“Stranger – Danger” and empowering children to be safe

For a couple of years an A3 poster had been decorating one of the walls in my children’s school. It had been put together by some pupils a while ago. It was placed in the KS1 area and with its vivid colours and charming children’s illustration was impossible not to catch your eye.

“Stranger Danger” it exclaimed.

If you have school aged children you have probably come across the same message. Up until recently similar posters, all with the same short but catchy message, adorned every school in the UK.

When I first saw it, I felt uncomfortable. I am trying to raise my children to be confident human beings, who can see the best in people. I do not want them to be scared of the world and I would like them to feel safe outside our house. So I felt that this message did contradict the values and attitudes I was trying to instill.

I talked to my daughter’s teacher whom I respect deeply. She had been teaching for over 25 years at the time and was known to have a down to earth approach. She shared my concern but “Stranger – Danger” was there to stay. She could not help.

I felt upset. I thought about the message again. Are all strangers dangerous? Should the children be scared of strangers or rather be equipped with the skills to differentiate between safe and dangerous situations? And more importantly should they have the vocabulary to talk about their feelings and the situation to a network of people they trust either in the family or at school? How can children know that something is not quite right after all?

And then I realized why that poster bothered me. What the “stranger – danger” approach fails to tackle is empowering the children to identify that they are in an unsafe situation and then articulate their feelings and seek help.

As I found out later, the message is also misleading and does not rely on hard data.

The statistics tell a different story about the risks to children. According to the NSPCC, over 90% of children who experienced sexual abuse, were abused by someone they knew. While more than one in three children (34%) who experienced contact sexual abuse by an adult did not tell anyone else about it. Four out of five children (82.7%) who experienced contact sexual abuse from a peer did not tell anyone else about it.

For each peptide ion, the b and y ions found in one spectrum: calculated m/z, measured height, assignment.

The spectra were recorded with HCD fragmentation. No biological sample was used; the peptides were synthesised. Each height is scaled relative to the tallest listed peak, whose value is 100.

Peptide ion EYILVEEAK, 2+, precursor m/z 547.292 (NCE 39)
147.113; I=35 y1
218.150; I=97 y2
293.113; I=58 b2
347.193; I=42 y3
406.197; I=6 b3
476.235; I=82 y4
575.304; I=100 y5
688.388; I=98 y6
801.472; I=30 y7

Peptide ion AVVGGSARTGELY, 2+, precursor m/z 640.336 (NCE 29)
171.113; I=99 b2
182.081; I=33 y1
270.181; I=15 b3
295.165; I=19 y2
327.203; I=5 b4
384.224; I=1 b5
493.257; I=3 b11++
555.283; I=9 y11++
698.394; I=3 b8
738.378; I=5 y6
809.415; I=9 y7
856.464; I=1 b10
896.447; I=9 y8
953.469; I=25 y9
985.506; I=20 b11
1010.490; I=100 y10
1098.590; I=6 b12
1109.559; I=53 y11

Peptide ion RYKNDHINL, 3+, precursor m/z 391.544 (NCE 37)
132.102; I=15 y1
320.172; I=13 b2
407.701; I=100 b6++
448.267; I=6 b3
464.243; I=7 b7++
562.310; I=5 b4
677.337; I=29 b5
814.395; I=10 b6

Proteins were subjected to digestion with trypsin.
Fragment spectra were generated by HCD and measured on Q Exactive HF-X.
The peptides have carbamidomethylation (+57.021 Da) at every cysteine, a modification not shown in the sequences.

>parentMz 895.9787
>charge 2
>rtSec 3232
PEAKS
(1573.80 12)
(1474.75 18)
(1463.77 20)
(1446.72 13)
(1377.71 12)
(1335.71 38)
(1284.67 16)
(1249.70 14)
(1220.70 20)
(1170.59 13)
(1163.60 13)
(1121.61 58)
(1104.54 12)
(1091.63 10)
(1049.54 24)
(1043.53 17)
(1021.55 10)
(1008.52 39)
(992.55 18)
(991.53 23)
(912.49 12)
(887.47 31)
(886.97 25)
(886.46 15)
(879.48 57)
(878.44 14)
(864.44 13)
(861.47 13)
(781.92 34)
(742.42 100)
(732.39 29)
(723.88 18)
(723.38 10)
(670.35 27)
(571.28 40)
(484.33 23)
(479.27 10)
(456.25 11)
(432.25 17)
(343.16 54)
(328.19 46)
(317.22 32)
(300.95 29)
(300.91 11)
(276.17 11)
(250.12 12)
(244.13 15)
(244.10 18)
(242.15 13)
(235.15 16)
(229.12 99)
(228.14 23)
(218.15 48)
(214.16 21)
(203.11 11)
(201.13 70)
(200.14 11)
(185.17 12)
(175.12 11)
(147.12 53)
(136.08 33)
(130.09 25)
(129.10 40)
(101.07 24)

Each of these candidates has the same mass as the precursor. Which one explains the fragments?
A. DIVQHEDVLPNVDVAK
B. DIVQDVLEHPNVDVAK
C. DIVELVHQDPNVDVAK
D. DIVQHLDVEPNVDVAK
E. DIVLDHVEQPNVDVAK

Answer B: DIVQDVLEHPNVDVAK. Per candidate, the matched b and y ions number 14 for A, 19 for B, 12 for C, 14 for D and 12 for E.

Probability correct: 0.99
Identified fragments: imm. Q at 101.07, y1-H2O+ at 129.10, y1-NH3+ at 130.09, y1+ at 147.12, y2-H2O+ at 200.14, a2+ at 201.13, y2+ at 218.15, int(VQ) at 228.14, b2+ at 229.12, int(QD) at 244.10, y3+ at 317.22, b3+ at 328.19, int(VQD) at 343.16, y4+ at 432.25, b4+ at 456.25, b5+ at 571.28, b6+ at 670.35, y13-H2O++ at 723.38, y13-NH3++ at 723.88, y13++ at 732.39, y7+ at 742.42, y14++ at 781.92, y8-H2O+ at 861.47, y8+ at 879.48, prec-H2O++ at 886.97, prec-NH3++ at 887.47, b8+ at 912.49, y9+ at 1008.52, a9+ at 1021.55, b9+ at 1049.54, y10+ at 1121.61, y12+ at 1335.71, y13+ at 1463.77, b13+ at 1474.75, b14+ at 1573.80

In addition 12% of under 11s, 18% of 11-17s and 24% of 18-24s had been exposed to domestic abuse between adults in their homes during childhood.

It is sad, but it is true. Children are usually abused by someone they know. Some of the victims may not realize at the time that they are being harmed and they lack the vocabulary to talk about their feelings.

So for some children a stranger may indeed be a safe person to talk – the person on the other end of the childline, the police officer, the neighbour.

Fortunately, things are beginning to change. A few months ago I took part in a training day for my job called Protective Behaviours. This programme, which now runs in many schools, aims to tackle these questions and equip the children with the skills to identify unsafe situations and people as well as with the vocabulary to talk about it to someone in their network of safe contacts. This could be anyone from a family member (not necessarily the parents) to friends or someone in school.

protective behaviours

There are two themes in Protective Behaviours:

  • We all have the right to feel safe all the time
  • We can talk with someone about anything, even if it’s awful or small

The strength of the programme is that it engages with the parents as well. Parents and carers are kept informed about what is being done in school and are provided with appropriate age-related material to continue some of the work at home if they wish.

As from September 2013 I was really pleased to see that the “stranger –danger” poster had finally been removed from the school. Instead a new bright display has been created covering a whole wall highlighting the basic principles of the “Protective Behaviours” programme. The children across year groups are being taught the basic principles of feeling safe and protecting themselves and have the opportunity to create their network of safe contacts. That is people that they feel safe with and trust that they can turn to and explain their concerns.

As the old saying goes – “Better late than never”

Leisure

It is the season of reflection and New Year resolutions. So many expectations for the new year ahead, so much pressure – we should be doing more, we should be better, we should be setting new goals.

I hope you all make some time for simplicity and leisure.

Leisure

What is this life if, full of care,

We have no time to stand and stare?—

No time to stand beneath the boughs,

And stare as long as sheep and cows:

No time to see, when woods we pass,

Where squirrels hide their nuts in grass:

No time to see, in broad daylight,

Streams full of stars, like skies at night:

No time to turn at Beauty’s glance,

And watch her feet, how they can dance:

No time to wait till her mouth can

Enrich that smile her eyes began?

A poor life this if, full of care,

We have no time to stand and stare.

W. H. Davies

My name is …

Greek surnames can be hard to pronounce and even harder to spell in English. But I am fortunate to have the simplest and shortest Greek surname possible. Pappa – two characters (A and P) combined to make a five-letter name. Could it get simpler than that?

So I find it amusing when I see the different ways that children spell my name.

This is quite prominent just before the Christmas holiday when I get Christmas cards from pupils in schools I work with.

A selection of this year’s spellings includes:

Ms Papa

Ms Popa

Ms Paper

Ms Popar

Ms Pupa

It is a rare occasion to receive a card with my name spelt correctly.

At least most of them get the Ms part right.